Ultimate magazine theme for WordPress.

Scared by the stablecoin collapse, investors are fleeing

The collapse of the stablecoin TerraUSD may have claimed another casualty: the staking and lending platforms at the heart of decentralized finance (DeFi).

The algorithmic stablecoin, dubbed UST on exchanges, lost its dollar peg and started collapsing this weekend, sparking panic across the cryptocurrency market. Total capitalization has fallen by half a trillion dollars since May 5, from about $1.8 trillion to $1.3 trillion on May 13, briefly erasing all of Bitcoin’s 2021 gains.

While both the market and BTC – which is back above the psychologically important $30,000 mark – are improving, the damage to DeFi lending, which has been the core use of the UST stablecoin, appears to have been greater. And it’s not yet clear how long the recovery will take.

See Also: PYMNTS DeFi Series: What is Yield Farming and Liquidity Mining?

DeFi is measured in Total Value Locked (TVL), which refers to the value of the various cryptocurrencies locked into various lending and staking pools to be borrowed or used as automated market-maker pools on decentralized exchanges.

That has slumped over the past week, falling from $261 billion a week ago to $146 billion on Friday (May 13), down about 45%. While much of this can be attributed to the plummeting value of the locked tokens themselves as the market crashed, it’s worth noting that crypto’s market cap is down just 28%.

This points to a mass exodus from DeFi that cannot be explained by the market crash or even the outright destruction of the Terra token known as LUNA, which has been paired with UST in an arbitrage mechanism used to mint the algorithmic stablecoin bound to keep at $1. Luna is now practically worthless.

But even taking all of this into account, $87 billion was withdrawn from DeFi in a single week, a mass exodus.

“Will the market be spooked by what is happening with Terra? The answer is yes,” Craig W. Johnson, chief market technician at Piper Sandler, told Bloomberg News. He compared DeFi to money market funds, adding: “Money market funds are important for investors and right now we are challenging the third largest money market fund in cryptoland.”

No one expected a major stablecoin like UST — which was #3 by market cap at $18.6 billion just a week ago — to break the buck, he said, adding, “It clearly has.”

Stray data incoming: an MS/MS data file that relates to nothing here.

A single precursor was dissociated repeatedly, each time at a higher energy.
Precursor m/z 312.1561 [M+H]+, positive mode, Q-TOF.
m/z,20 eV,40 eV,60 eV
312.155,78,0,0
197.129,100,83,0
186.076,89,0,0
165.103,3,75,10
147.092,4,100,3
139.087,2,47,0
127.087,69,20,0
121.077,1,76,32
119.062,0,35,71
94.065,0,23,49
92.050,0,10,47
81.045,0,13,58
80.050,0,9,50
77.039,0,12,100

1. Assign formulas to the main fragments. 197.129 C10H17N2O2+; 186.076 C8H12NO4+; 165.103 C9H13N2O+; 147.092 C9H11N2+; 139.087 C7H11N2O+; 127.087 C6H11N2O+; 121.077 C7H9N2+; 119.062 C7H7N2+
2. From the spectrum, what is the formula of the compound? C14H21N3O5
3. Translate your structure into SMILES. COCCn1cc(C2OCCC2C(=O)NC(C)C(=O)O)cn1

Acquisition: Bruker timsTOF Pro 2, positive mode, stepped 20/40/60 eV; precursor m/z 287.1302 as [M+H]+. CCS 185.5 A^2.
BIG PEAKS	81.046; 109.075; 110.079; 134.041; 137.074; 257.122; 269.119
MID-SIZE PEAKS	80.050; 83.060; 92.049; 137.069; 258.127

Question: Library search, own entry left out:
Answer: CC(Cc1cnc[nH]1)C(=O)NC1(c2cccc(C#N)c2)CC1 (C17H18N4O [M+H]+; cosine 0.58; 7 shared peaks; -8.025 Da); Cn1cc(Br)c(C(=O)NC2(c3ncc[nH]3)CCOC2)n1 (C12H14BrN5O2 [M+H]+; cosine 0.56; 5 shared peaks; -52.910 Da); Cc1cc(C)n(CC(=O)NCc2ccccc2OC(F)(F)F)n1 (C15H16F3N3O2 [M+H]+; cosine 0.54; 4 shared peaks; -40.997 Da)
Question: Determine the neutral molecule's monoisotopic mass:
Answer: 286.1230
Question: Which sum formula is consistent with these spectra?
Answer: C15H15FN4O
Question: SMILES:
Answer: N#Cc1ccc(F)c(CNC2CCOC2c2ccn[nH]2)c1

This creates a “knock-on effect,” said Hugo Rogers, chief investment officer at Deltec Bank & Trust.

Crypto investor Aaron Brown wrote on Bloomberg Opinion: “UST collapse erodes confidence in all liquidity protocols.”

Referring to Aave, the largest DeFi lending protocol with $13.1 billion TVL, he added, “If UST can fail, maybe Aave can too. Similar to the failure of Bear Stearns, people’s attention was drawn to whether Lehman would fail.”

The question isn’t really whether DeFi will come back. After all, there’s plenty of money to be made, with interest rates — or “yields” in crypto terminology — ranging from 5% to 8% on even the most conservative DeFi lending protocols, not to mention the centralized exchanges like Coinbase and Kraken that support it Allowing users to wager their funds while remaining locked in the far safer custody of exchanges.

And many smaller tokens offer far higher yields – Kraken is currently offering up to 23% on certain tokens.

But to what extent and how quickly DeFi comes back depends on how quickly people return to a risk appetite that is declining even in the broader markets.



Above: Shoppers who have loyalty cards use them for 87% of all eligible purchases — but that doesn’t mean retailers should launch “buy now, pay later” (BNPL) options at checkout. The Truth About BNPL And Store Cards, a collaboration between PYMNTS and PayPal, surveyed 2,161 consumers to find out why providing BNPL and store cards is key to helping merchants maximize conversion.

Learn Crypto Trading, Yield Farms, Income strategies and more at CrytoAnswers

Comments are closed.

%d bloggers like this: